Dance vs. PowerPoint?

A Response to the TEDx Talks from John Bohannon Dance vs. PowerPoint at the TEDx Conference in Brussels’

By: Lucie Baker

In this brief speech about the perils of PowerPoint and the advantages of dance as a form of communication John Bohannon brings up a number of important questions about the way we share information and the role of art within contemporary culture. Two of the most compelling thoughts for me are: Does art have a purpose? and how can I most effectively make someone understand an idea?

I personally believe that art must have no function other than to be art;  a distinction that separates art from design. For example, a beautifully crafted fork is still a fork, not a sculpture. That being said, I also believe that art is a method of communication that is more holistic and intuitive than language. I have understood nuances of rage and tranquility by looking at a Mark Rothko painting that I could never articulate in language or PowerPoint. I agree that PowerPoint is a misused and ineffective tool for communication. However, I feel somewhat belittled by relegating dance to explaining scientific research. It is so much more. I am excited by the prospect of combining disciplines and sharing knowledge between the artistic and scientific communities. Dance is one of the most complicated ways that the human body interacts with the laws of physics which would make it a uniquely articulate way to explore new ideas about physics. However, it communicates a wide range of emotions and experiences as well.

All that aside, I often find that people are woefully habitual when it comes to their methods of communication. People think in many different ways. Why not use all of our senses to convey what we mean? Visual, audio, texture, taste, smell. I often find myself singing a story to a friend or my gestures turning into more of a dance when I am really getting into a good point. I am not interested in turning dance into a tool for rhetoric but I am interested in new ways of connecting to one another and sharing the knowledge of the world.

So move over PowerPoint. Let the dancers take the stage and teach us about super fluids.

Inspiring local communities through TEDx

ASTEP was invited to present at the TEDxYouthDay event on November 19, 2011 at The School at Columbia University. In the spirit of ideas worth spreading, the well-known TED conference created TEDx so local communities could spark deep discussions and share a TED-like experience. The theme for TEDxYouthDay 2011 was Play, Learn, Build & Share,  and ASTEP’s Mauricio Salgado presented A Call to Action to highlight creative ways to inspire curiosity and empower young leaders. Read below for his account of the day’s events:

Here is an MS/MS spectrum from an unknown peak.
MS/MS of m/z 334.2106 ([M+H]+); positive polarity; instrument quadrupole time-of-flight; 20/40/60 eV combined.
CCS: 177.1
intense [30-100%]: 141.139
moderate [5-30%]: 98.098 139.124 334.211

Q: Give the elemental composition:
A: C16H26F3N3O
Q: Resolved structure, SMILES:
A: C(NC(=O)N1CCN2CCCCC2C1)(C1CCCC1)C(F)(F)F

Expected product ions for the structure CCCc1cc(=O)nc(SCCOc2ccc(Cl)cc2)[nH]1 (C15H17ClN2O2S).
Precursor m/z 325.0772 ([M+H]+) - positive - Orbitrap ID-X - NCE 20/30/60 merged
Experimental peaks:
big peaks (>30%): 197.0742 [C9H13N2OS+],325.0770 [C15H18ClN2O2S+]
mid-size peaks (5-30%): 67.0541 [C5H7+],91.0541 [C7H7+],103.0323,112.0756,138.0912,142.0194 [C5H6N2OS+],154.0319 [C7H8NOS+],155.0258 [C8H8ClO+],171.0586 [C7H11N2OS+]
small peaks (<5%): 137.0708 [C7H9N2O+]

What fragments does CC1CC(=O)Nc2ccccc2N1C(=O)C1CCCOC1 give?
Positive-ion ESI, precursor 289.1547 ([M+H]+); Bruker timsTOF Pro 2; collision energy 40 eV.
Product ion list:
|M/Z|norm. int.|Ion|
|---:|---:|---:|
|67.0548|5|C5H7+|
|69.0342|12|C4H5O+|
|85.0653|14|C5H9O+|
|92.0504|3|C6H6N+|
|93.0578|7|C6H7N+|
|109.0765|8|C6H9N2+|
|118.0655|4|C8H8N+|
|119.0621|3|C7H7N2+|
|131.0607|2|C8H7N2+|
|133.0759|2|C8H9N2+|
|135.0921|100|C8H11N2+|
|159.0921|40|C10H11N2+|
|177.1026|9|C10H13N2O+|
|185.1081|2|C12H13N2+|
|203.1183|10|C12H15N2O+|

Twelve presenters, including Charles Wilson (author of Chew On This) and Dickson Despommier (author of The Vertical Farm), shared innovative ideas and projects to encourage aspiring middle school students to make positive change in their lives and communities.

For my presentation, I adapted stories shared by ASTEP students and alum during the A Story per Step Campaign to relate the power of story-telling and what it can embody. After the presentation, I received help from a group of ASTEP volunteers–Will Clark, Laura Mead, John Egan, Dion Mucciacito, and Slaveya Starkov–to facilitate a story-telling workshop for students and parents. Both ASTEP presentations were received very positively by the community and a handful of people expressed interest in connecting with ASTEP in the future. Most importantly, I was honored to have 9 ASTEP members and supporters present, including Joe Norton (the Director of Educational Outreach for Broadway Cares Equity Fights AIDS).

The piece I performed was co-created by Alejandro Rodriguez, Slaveya Starkov, Cindy Salgado and myself. At the core of the piece is the following story:

Truth, naked and cold, had been turned away from every door in the village. Her nakedness frightened the people. When Parable found her, she was huddled in a corner, shivering and hungry. Taking pity on her, Parable gathered her up and took her home. There, she dressed Truth in story, warmed her and sent her out again; clothed in story. Truth knocked again at the villagers’ doors and was readily welcomed into the people’s houses. They invited her to eat at their table and warm herself by their fire.

Thank you to Karen Blumberg and The School at Columbia University for including ASTEP in this rewarding community building experience.